And now I want to make one more curtsy – to say my enormous thanks to the radical democrats who kept turning their eyes to the West. If it weren’t for them, we would have had to clobber the Communists, even though they don’t deserve it – they have been comporting themselves quite meekly. The democrats, though, proved to be quite the noisemakers. It wouldn’t have been too bad if they yelled their heads off here in Russia; but no, their every interview was to the Western press. Well, I give interviews to the Western media, too, but I never bad-mouth Russia, like they do. Can’t you understand that their democracy is not like ours? By the way, I am well disposed toward Germans, for example; I even helped their former Chancellor find a new job. But there are the nemtsy (Germans), and then there is Nemtsov. Do you feel the difference? We can’t love the Nemtsovs, really – or this millionaire chess player, Kasparov. However, my people sensed right away that these guys are not of our kind, they are not Russians. We could not avoid reacting to our people’s feelings, of course; we had to put these “outsider” individuals in their place. They did their job, though; they drew all the fire, and we looked pretty good when compared to them. Thank you, messrs. Democrats. 


My biggest thanks, though, go to Father Alexy the Second. Now he did a really great job: he managed to turn nearly the entire people into servants of God. What a people we have now! Relaxed, pacified, with no need of happiness on Earth any more; it’s the atheists who demand happiness here in this world. It’s a theory with no prospects, by the way; it lacks strategic vision. Don’t people need happiness after death? What about the soul, the resurrection? They say that there is no life after death and no resurrection; oh, the foolish godless. If one man could rise from the dead, why can’t the others? The precedent is there, and many believe in it, by the way. Oh well, this kind of talk is not fit for my address; the important thing is that I’m grateful to the priests – and doubly thankful to Patriarch Alexy who supported both me and my successor.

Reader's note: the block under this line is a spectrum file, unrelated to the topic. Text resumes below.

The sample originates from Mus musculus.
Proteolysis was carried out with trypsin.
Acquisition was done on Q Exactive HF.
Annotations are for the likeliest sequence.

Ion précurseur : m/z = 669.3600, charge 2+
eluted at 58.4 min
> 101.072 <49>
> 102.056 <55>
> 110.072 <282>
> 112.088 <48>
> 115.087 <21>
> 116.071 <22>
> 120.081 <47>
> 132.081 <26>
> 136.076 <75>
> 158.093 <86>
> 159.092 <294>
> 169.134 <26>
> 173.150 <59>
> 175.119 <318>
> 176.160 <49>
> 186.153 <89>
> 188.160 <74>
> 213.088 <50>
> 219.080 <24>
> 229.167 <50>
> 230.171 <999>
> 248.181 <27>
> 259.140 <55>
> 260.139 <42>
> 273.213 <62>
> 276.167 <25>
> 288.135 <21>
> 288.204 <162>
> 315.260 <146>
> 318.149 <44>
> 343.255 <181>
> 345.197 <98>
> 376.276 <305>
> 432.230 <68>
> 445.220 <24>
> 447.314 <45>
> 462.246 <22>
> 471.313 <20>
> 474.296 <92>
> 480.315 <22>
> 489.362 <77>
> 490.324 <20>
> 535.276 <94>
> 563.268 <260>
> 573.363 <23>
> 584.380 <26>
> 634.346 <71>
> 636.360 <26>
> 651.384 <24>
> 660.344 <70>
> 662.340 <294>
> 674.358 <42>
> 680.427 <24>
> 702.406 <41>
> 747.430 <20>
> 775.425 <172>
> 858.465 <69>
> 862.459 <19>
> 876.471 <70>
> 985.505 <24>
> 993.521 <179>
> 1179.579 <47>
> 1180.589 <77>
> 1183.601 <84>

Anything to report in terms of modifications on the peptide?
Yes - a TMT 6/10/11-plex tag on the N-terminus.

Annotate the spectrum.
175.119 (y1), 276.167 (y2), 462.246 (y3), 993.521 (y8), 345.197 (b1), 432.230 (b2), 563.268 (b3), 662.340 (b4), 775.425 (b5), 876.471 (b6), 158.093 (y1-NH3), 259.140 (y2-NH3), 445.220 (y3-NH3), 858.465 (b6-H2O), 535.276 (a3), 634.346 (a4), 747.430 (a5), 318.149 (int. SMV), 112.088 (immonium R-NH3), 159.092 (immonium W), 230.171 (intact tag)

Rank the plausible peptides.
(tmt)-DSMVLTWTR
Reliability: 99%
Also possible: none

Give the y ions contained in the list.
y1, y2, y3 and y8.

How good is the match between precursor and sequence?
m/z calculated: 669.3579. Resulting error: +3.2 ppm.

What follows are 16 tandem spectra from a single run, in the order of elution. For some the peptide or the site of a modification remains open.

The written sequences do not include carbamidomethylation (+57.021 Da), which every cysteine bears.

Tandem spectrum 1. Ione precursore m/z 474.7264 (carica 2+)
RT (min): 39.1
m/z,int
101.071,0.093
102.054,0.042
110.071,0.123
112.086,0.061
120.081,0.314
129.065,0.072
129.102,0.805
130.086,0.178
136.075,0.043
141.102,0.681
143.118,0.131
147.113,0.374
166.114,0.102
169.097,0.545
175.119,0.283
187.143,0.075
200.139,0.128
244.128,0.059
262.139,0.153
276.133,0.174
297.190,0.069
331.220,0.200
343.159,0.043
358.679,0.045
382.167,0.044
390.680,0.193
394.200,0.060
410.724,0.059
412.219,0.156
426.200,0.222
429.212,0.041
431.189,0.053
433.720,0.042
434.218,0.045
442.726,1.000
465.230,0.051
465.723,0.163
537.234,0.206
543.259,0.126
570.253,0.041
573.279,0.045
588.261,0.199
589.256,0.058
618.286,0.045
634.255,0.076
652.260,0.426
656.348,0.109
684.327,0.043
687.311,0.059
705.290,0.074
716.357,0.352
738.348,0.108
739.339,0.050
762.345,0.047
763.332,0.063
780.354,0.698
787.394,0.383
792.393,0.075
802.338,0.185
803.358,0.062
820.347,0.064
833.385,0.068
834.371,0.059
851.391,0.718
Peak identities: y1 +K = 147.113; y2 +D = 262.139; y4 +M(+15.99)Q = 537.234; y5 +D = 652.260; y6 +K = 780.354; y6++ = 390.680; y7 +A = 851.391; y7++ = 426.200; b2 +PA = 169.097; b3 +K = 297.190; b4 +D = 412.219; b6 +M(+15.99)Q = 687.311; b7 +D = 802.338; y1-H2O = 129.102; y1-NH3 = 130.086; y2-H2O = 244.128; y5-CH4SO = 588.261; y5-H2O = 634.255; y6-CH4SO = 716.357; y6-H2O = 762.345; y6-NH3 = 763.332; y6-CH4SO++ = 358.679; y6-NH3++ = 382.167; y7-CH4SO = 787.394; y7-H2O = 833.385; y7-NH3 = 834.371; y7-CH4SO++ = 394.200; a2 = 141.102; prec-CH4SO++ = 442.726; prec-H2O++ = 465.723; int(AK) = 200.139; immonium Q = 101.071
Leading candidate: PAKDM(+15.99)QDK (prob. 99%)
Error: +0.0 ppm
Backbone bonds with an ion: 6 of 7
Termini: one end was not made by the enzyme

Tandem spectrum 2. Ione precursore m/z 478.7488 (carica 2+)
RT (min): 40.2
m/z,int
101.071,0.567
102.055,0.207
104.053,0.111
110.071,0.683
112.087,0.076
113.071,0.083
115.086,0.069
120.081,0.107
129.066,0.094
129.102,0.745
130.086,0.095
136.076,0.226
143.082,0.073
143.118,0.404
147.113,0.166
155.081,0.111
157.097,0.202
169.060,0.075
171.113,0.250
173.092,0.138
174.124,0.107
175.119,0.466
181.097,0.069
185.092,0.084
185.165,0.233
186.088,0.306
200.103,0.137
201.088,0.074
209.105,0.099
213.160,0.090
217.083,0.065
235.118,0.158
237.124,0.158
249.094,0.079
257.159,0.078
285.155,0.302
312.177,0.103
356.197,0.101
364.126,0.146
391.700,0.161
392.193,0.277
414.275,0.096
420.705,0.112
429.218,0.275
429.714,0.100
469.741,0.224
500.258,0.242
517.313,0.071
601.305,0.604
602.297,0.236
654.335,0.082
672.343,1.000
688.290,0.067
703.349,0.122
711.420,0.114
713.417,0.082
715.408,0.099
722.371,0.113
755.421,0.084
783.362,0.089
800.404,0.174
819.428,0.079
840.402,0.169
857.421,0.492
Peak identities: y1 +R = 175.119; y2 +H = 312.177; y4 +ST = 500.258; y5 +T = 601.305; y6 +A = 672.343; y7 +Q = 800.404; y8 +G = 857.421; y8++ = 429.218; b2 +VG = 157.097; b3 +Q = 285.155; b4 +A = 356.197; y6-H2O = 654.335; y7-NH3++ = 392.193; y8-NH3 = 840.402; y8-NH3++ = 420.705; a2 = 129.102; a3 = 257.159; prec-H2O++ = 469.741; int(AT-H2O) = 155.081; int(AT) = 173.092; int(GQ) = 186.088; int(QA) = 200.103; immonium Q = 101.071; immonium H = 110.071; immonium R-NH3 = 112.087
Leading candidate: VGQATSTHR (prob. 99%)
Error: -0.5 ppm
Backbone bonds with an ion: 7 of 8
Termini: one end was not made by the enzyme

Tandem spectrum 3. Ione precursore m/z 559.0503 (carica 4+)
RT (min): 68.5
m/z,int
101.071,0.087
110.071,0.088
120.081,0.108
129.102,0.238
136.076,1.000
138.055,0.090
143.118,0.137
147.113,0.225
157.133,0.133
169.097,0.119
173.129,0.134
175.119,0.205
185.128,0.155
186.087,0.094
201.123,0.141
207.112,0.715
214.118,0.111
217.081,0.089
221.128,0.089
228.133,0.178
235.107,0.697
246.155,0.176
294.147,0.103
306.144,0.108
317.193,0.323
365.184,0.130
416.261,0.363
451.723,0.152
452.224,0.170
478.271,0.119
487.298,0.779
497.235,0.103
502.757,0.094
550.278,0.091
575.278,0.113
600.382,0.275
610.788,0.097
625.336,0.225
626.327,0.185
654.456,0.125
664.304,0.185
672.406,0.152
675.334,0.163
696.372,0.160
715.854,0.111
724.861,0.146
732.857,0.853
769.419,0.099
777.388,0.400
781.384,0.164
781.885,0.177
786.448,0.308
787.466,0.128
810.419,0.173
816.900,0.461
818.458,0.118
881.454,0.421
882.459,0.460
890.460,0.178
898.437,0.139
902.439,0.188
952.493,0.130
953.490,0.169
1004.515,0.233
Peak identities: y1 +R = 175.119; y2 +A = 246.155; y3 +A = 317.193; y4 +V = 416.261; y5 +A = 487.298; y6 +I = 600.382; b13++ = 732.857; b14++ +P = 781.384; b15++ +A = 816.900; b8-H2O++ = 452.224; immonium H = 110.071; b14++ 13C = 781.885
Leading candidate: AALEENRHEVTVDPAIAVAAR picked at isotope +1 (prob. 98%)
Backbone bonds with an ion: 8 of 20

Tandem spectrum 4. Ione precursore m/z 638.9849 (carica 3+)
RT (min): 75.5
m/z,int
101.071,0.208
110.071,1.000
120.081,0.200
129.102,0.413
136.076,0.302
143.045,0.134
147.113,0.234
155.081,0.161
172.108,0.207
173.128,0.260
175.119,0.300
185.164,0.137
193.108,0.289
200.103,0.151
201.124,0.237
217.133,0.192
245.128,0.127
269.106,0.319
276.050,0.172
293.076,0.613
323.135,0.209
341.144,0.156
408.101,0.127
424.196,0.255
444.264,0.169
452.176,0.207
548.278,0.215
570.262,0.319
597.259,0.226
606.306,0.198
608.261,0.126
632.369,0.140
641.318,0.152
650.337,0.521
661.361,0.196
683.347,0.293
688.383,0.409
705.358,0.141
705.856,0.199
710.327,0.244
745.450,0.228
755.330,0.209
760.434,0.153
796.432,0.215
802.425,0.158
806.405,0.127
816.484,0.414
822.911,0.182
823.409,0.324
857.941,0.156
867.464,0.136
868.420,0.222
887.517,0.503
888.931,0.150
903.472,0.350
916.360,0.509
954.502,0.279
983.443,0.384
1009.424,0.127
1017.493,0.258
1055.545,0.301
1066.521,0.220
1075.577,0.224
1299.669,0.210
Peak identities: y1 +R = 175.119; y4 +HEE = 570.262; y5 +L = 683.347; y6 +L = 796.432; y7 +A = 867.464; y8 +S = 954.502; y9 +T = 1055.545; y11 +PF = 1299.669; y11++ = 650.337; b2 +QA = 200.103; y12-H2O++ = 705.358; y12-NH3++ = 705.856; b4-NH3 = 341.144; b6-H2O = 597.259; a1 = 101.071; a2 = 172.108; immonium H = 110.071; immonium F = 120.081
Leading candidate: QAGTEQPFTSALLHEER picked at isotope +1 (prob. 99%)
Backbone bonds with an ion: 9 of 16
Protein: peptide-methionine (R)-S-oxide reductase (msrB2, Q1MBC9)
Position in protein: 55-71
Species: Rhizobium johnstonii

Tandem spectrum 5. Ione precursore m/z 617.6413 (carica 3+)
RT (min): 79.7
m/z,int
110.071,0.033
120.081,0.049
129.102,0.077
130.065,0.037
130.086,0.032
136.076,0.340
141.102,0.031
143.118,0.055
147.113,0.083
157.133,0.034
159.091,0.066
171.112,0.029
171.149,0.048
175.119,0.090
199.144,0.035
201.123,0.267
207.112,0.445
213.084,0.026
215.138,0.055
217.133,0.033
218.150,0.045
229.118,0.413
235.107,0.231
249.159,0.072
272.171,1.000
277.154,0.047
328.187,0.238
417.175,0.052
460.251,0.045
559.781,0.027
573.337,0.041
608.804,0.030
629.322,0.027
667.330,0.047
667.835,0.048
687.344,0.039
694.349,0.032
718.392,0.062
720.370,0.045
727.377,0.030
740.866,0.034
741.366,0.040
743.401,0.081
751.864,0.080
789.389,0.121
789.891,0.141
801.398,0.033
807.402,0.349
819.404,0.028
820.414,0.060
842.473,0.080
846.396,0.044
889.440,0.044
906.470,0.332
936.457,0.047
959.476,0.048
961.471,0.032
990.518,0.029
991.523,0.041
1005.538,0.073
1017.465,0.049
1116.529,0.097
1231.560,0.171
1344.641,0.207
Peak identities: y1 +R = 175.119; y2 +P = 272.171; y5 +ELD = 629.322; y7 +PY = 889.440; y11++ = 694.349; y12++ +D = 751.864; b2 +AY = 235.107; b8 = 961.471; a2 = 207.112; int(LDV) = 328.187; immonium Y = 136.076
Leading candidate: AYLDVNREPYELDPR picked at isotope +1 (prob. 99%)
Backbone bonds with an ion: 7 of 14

I dare hope, dear compatriots, that you have approved already my choice of a successor. The public opinion polls say that yes, you have. There are some critics, true, but their criticisms are trifling, concerned with minor details. Some say that he is too young; well what – do you want a geriatric like Brezhnev? Others say that he’s not tall enough; they are concerned about his stature for some reason. So what – was Napoleon a giant? I, myself, am no Cromwell either. But why look at me – what about Stalin? No giants could have held the country’s reins as tight as he did. Do you recall a really tall President we had – the alcoholic? Do you recall what he drove the country to? It fizzled out.

I have to say that I was pondering a surprise for you: offering you a woman for President – I mean Valentina Matveenko, the Governor of St. Petersburg. I thought that perhaps she could turn out like a new Catherine the Great. Then I took a closer look at her entourage and found among them no Orlov brothers, no Potyomkin, no Panin. I started having doubts, and I also remembered the fate of Indira Gandhi. Also, I had to think about you, dear Russians, for she would have implemented prohibition throughout the land, and that would have been the end – half the country would disappear; all the men, in any event, would have died from consuming polluted ethanol and other such poisons. So be glad that you get a good boy for President. He doesn’t drink, doesn’t smoke, he used to be an athlete, and he’s a lawyer, on top of that. He’s intelligent, he wrote chapters for three whole volumes – even I wrote less.